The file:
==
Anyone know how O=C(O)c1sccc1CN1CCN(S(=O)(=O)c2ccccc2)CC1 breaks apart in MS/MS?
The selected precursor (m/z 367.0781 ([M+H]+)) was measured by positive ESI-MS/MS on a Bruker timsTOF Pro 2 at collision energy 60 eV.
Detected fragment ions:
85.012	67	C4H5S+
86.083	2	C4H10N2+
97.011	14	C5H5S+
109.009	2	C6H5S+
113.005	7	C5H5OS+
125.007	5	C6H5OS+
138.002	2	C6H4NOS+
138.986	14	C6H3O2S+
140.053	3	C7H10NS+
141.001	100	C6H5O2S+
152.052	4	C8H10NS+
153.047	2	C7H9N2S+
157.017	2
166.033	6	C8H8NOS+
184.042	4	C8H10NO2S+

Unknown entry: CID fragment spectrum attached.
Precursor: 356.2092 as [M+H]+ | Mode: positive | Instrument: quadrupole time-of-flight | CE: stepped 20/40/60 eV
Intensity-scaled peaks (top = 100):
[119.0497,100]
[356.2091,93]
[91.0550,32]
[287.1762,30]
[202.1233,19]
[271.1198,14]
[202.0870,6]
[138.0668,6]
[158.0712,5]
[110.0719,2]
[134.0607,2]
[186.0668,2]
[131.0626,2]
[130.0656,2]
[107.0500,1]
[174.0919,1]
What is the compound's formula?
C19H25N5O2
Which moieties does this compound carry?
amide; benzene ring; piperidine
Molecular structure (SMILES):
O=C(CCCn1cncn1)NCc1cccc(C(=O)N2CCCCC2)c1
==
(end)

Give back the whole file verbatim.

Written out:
Anyone know how O=C(O)c1sccc1CN1CCN(S(=O)(=O)c2ccccc2)CC1 breaks apart in MS/MS?
The selected precursor (m/z 367.0781 ([M+H]+)) was measured by positive ESI-MS/MS on a Bruker timsTOF Pro 2 at collision energy 60 eV.
Detected fragment ions:
85.012	67	C4H5S+
86.083	2	C4H10N2+
97.011	14	C5H5S+
109.009	2	C6H5S+
113.005	7	C5H5OS+
125.007	5	C6H5OS+
138.002	2	C6H4NOS+
138.986	14	C6H3O2S+
140.053	3	C7H10NS+
141.001	100	C6H5O2S+
152.052	4	C8H10NS+
153.047	2	C7H9N2S+
157.017	2
166.033	6	C8H8NOS+
184.042	4	C8H10NO2S+

Unknown entry: CID fragment spectrum attached.
Precursor: 356.2092 as [M+H]+ | Mode: positive | Instrument: quadrupole time-of-flight | CE: stepped 20/40/60 eV
Intensity-scaled peaks (top = 100):
[119.0497,100]
[356.2091,93]
[91.0550,32]
[287.1762,30]
[202.1233,19]
[271.1198,14]
[202.0870,6]
[138.0668,6]
[158.0712,5]
[110.0719,2]
[134.0607,2]
[186.0668,2]
[131.0626,2]
[130.0656,2]
[107.0500,1]
[174.0919,1]
What is the compound's formula?
C19H25N5O2
Which moieties does this compound carry?
amide; benzene ring; piperidine
Molecular structure (SMILES):
O=C(CCCn1cncn1)NCc1cccc(C(=O)N2CCCCC2)c1